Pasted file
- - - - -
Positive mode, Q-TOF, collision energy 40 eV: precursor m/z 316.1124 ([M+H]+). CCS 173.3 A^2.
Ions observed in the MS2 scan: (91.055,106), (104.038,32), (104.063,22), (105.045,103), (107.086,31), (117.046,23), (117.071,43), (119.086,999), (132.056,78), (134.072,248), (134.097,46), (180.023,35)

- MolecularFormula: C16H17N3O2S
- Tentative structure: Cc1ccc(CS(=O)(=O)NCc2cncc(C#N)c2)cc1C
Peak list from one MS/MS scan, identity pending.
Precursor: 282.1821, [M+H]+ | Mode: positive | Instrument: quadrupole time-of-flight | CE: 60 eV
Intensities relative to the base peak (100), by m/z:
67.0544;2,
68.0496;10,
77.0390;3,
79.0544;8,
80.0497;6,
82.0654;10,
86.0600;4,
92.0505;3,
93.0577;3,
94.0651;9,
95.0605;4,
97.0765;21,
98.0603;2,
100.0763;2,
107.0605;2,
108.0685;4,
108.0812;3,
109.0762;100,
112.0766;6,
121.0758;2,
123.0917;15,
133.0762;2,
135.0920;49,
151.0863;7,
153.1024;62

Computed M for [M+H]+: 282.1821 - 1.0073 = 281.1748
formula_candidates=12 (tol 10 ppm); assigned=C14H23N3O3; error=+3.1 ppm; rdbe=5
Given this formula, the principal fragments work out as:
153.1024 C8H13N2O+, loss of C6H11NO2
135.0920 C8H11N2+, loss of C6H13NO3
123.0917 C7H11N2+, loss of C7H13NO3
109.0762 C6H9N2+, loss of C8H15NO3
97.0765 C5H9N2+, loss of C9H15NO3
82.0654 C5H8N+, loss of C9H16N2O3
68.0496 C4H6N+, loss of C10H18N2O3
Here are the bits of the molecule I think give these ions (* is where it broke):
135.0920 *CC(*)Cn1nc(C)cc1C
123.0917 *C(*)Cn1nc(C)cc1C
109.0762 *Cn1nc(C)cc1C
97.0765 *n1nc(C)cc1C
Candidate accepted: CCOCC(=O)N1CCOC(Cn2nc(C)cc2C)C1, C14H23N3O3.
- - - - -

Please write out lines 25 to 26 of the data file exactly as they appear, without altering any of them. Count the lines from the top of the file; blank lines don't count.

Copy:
109.0762;100,
112.0766;6,